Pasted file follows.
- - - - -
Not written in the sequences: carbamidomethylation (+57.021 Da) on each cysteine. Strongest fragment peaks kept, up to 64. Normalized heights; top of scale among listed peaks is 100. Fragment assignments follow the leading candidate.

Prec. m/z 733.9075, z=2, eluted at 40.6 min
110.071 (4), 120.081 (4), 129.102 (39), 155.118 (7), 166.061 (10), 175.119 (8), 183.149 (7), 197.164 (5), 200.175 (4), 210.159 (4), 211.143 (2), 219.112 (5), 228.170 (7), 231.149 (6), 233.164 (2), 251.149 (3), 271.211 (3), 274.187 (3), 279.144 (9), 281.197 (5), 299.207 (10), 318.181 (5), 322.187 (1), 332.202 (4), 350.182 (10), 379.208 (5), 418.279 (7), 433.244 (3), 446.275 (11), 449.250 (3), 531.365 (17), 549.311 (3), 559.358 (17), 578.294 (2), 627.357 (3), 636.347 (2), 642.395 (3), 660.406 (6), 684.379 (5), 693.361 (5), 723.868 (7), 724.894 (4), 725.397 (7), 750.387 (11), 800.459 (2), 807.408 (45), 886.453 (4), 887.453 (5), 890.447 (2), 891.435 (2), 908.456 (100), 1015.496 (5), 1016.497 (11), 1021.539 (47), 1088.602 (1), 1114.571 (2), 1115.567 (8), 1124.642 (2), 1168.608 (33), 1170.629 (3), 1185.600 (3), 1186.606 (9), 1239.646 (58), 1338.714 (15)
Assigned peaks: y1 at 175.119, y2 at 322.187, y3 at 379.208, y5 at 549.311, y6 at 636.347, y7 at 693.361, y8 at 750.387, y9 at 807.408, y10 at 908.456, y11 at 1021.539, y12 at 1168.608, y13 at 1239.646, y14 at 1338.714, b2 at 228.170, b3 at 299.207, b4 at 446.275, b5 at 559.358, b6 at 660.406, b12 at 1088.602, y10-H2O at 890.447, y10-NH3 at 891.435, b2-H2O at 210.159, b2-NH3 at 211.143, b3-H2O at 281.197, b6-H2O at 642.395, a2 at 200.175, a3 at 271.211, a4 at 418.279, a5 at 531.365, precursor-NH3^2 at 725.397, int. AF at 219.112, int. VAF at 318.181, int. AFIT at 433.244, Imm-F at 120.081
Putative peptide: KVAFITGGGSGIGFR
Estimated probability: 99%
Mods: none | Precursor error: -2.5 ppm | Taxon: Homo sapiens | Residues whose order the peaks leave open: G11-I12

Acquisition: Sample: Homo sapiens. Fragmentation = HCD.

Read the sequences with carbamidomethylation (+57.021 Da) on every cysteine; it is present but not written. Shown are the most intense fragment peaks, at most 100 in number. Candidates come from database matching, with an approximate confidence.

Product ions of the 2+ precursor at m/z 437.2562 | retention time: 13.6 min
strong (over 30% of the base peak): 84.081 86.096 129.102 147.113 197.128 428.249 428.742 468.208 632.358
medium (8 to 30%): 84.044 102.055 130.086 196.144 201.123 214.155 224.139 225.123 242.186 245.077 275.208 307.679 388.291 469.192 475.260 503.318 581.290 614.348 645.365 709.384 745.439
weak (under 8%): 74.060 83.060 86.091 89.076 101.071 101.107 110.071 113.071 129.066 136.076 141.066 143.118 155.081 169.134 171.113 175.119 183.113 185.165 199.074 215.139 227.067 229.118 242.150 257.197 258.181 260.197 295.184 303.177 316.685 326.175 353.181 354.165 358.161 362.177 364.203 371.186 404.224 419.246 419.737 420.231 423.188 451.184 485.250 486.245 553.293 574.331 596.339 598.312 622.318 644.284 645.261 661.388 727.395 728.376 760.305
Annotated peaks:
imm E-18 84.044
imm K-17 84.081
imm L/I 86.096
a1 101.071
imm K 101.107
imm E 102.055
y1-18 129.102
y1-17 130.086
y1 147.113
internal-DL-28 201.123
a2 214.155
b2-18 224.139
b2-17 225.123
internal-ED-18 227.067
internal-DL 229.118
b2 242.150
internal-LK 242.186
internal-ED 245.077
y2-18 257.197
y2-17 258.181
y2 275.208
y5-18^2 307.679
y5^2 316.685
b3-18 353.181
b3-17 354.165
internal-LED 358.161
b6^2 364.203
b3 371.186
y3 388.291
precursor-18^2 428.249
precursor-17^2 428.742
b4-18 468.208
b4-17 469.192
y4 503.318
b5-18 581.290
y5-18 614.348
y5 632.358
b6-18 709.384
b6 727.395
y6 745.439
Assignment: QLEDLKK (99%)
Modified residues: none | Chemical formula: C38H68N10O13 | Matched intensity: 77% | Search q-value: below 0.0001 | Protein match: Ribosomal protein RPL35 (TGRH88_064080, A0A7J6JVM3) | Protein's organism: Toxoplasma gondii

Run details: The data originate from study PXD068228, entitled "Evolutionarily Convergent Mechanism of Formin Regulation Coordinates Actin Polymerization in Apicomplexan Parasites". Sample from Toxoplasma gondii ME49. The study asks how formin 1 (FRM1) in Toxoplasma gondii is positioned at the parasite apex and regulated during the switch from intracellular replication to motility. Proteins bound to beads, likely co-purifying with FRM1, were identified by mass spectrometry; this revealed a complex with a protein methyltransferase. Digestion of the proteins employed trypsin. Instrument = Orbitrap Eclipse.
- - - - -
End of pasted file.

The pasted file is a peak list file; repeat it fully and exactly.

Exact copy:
Not written in the sequences: carbamidomethylation (+57.021 Da) on each cysteine. Strongest fragment peaks kept, up to 64. Normalized heights; top of scale among listed peaks is 100. Fragment assignments follow the leading candidate.

Prec. m/z 733.9075, z=2, eluted at 40.6 min
110.071 (4), 120.081 (4), 129.102 (39), 155.118 (7), 166.061 (10), 175.119 (8), 183.149 (7), 197.164 (5), 200.175 (4), 210.159 (4), 211.143 (2), 219.112 (5), 228.170 (7), 231.149 (6), 233.164 (2), 251.149 (3), 271.211 (3), 274.187 (3), 279.144 (9), 281.197 (5), 299.207 (10), 318.181 (5), 322.187 (1), 332.202 (4), 350.182 (10), 379.208 (5), 418.279 (7), 433.244 (3), 446.275 (11), 449.250 (3), 531.365 (17), 549.311 (3), 559.358 (17), 578.294 (2), 627.357 (3), 636.347 (2), 642.395 (3), 660.406 (6), 684.379 (5), 693.361 (5), 723.868 (7), 724.894 (4), 725.397 (7), 750.387 (11), 800.459 (2), 807.408 (45), 886.453 (4), 887.453 (5), 890.447 (2), 891.435 (2), 908.456 (100), 1015.496 (5), 1016.497 (11), 1021.539 (47), 1088.602 (1), 1114.571 (2), 1115.567 (8), 1124.642 (2), 1168.608 (33), 1170.629 (3), 1185.600 (3), 1186.606 (9), 1239.646 (58), 1338.714 (15)
Assigned peaks: y1 at 175.119, y2 at 322.187, y3 at 379.208, y5 at 549.311, y6 at 636.347, y7 at 693.361, y8 at 750.387, y9 at 807.408, y10 at 908.456, y11 at 1021.539, y12 at 1168.608, y13 at 1239.646, y14 at 1338.714, b2 at 228.170, b3 at 299.207, b4 at 446.275, b5 at 559.358, b6 at 660.406, b12 at 1088.602, y10-H2O at 890.447, y10-NH3 at 891.435, b2-H2O at 210.159, b2-NH3 at 211.143, b3-H2O at 281.197, b6-H2O at 642.395, a2 at 200.175, a3 at 271.211, a4 at 418.279, a5 at 531.365, precursor-NH3^2 at 725.397, int. AF at 219.112, int. VAF at 318.181, int. AFIT at 433.244, Imm-F at 120.081
Putative peptide: KVAFITGGGSGIGFR
Estimated probability: 99%
Mods: none | Precursor error: -2.5 ppm | Taxon: Homo sapiens | Residues whose order the peaks leave open: G11-I12

Acquisition: Sample: Homo sapiens. Fragmentation = HCD.

Read the sequences with carbamidomethylation (+57.021 Da) on every cysteine; it is present but not written. Shown are the most intense fragment peaks, at most 100 in number. Candidates come from database matching, with an approximate confidence.

Product ions of the 2+ precursor at m/z 437.2562 | retention time: 13.6 min
strong (over 30% of the base peak): 84.081 86.096 129.102 147.113 197.128 428.249 428.742 468.208 632.358
medium (8 to 30%): 84.044 102.055 130.086 196.144 201.123 214.155 224.139 225.123 242.186 245.077 275.208 307.679 388.291 469.192 475.260 503.318 581.290 614.348 645.365 709.384 745.439
weak (under 8%): 74.060 83.060 86.091 89.076 101.071 101.107 110.071 113.071 129.066 136.076 141.066 143.118 155.081 169.134 171.113 175.119 183.113 185.165 199.074 215.139 227.067 229.118 242.150 257.197 258.181 260.197 295.184 303.177 316.685 326.175 353.181 354.165 358.161 362.177 364.203 371.186 404.224 419.246 419.737 420.231 423.188 451.184 485.250 486.245 553.293 574.331 596.339 598.312 622.318 644.284 645.261 661.388 727.395 728.376 760.305
Annotated peaks:
imm E-18 84.044
imm K-17 84.081
imm L/I 86.096
a1 101.071
imm K 101.107
imm E 102.055
y1-18 129.102
y1-17 130.086
y1 147.113
internal-DL-28 201.123
a2 214.155
b2-18 224.139
b2-17 225.123
internal-ED-18 227.067
internal-DL 229.118
b2 242.150
internal-LK 242.186
internal-ED 245.077
y2-18 257.197
y2-17 258.181
y2 275.208
y5-18^2 307.679
y5^2 316.685
b3-18 353.181
b3-17 354.165
internal-LED 358.161
b6^2 364.203
b3 371.186
y3 388.291
precursor-18^2 428.249
precursor-17^2 428.742
b4-18 468.208
b4-17 469.192
y4 503.318
b5-18 581.290
y5-18 614.348
y5 632.358
b6-18 709.384
b6 727.395
y6 745.439
Assignment: QLEDLKK (99%)
Modified residues: none | Chemical formula: C38H68N10O13 | Matched intensity: 77% | Search q-value: below 0.0001 | Protein match: Ribosomal protein RPL35 (TGRH88_064080, A0A7J6JVM3) | Protein's organism: Toxoplasma gondii

Run details: The data originate from study PXD068228, entitled "Evolutionarily Convergent Mechanism of Formin Regulation Coordinates Actin Polymerization in Apicomplexan Parasites". Sample from Toxoplasma gondii ME49. The study asks how formin 1 (FRM1) in Toxoplasma gondii is positioned at the parasite apex and regulated during the switch from intracellular replication to motility. Proteins bound to beads, likely co-purifying with FRM1, were identified by mass spectrometry; this revealed a complex with a protein methyltransferase. Digestion of the proteins employed trypsin. Instrument = Orbitrap Eclipse.